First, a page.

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Willow Run Raceway/Oklahoma City International Raceway Park

  • Years of Operation: 1966-early 1970s, 1984-85
  • Status:  3

Larry Gulihur, R. F. Williams, and Raymond Burger filed incoporation papers for Willowrun Raceway on March 10, 1966. James Garner, the actor, may have played a role as an investor in getting the track built. It opened in August 1966, with top fuel racers on hand like Eddie Hill, Fred Rowsey, Bobby Langley, John Griffith, and Mike Sorokin with the Surfers. The track was located on the southwest corner of the intersection of I-40 and Choctaw Road, southeast of Oklahoma City. The track was about 1/8th of a mile west of Choctaw Road, running from southeast to northwest. The track only operated for about five or six years, then closed due to poor attendance.  Doug Waggoner, who tried to revive the track in the 1980s, candidly recounted what really drove the nail in the coffin, saying, "There was a NHRA division 4 points race there and the promoter took off with all the gate receipts and that was the end."  The track reopened in 1970 as Frontier International Raceway, but that was short-lived (see above). After years of sitting idle,  Doug Waggoner tried to get the old track up and running in 1984. He recalled, "I fought the city to get the permits to reopen and spent over $200,000.00 to put it back together again. We were set to put Oklahoma City back on the drag racing map with commitments from NHRA for a WWCS race, a Super Chevy Sunday event, major sponsorship from Coors for a funny car series and much more. The owners had committed up to 1 million dollars for improvements. We staged a big race to show them the potential and they said go. Unfortunately they got cold feet and backed out in 1985. Very sad and devastating for me. NHRA really wanted this to happen also." Waggoner wrote that "greed from the ownership group . . . killed my effort."  Today the site of the drag strip is a housing development. The developer tore up the old tarmac.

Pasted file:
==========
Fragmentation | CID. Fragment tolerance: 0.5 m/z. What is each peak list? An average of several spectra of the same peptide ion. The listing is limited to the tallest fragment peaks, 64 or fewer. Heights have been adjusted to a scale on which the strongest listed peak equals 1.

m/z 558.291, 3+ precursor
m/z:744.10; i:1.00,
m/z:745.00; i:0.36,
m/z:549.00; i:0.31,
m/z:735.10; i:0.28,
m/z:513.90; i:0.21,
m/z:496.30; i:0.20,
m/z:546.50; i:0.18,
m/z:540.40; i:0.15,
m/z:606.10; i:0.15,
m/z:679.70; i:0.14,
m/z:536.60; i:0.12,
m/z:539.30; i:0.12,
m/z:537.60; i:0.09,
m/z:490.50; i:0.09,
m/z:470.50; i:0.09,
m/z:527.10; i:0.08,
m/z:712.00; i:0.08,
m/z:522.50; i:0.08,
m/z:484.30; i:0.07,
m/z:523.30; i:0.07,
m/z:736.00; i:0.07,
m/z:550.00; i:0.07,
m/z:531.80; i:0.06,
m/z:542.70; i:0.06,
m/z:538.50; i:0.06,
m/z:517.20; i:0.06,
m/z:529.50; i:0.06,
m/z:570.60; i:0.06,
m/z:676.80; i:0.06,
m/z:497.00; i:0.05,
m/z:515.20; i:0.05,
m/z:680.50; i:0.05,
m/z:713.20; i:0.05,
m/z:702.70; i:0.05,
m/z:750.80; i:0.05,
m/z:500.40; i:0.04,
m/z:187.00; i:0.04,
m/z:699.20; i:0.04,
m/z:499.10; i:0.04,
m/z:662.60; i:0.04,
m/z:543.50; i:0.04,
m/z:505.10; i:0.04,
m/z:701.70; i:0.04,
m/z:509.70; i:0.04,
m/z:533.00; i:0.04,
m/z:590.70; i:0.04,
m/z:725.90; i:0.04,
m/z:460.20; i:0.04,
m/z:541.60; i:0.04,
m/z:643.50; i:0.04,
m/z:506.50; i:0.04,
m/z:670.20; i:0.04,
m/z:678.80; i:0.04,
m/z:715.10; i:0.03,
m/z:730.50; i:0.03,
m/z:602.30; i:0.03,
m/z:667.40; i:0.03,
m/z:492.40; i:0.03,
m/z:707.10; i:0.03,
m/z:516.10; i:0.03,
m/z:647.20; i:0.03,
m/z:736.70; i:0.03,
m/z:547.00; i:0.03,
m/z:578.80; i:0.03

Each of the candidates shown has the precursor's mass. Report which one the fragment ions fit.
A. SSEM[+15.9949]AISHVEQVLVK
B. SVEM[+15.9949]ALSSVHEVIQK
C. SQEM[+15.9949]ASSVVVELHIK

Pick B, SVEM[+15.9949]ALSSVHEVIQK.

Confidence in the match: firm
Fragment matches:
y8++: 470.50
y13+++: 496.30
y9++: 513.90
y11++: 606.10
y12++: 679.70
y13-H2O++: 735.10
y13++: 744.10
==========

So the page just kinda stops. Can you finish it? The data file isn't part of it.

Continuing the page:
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Willow Run Raceway, 1969 ​​​​​ aerial photo

Woodring Municipal Airport (Enid)


Enid was the first city in Oklahoma to build a municipal airport, dating back to 1928. There was a drag race held on its runway on August 28, 1960. Another race was held on Sunday March 26, 1961. Jack Thrasher of Arkansas City took top eliminator in his D dragster. More research is needed. The airport is four miles southeast of Enid.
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Woodward Drag Strip


It was listed as one of 325 U.S. drag strips in 1968 published in an issue of the Swedish magazine Start & Strip .  Races may have been held on a runway of the World War II airport located seven miles west of Woodward, but more research is needed to confirm that. Read Garen Martens' memories of racing there in Memories (Oklahoma) section.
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Woodward Drag Strip, located at 3423 US 412, ​ 1971 topo map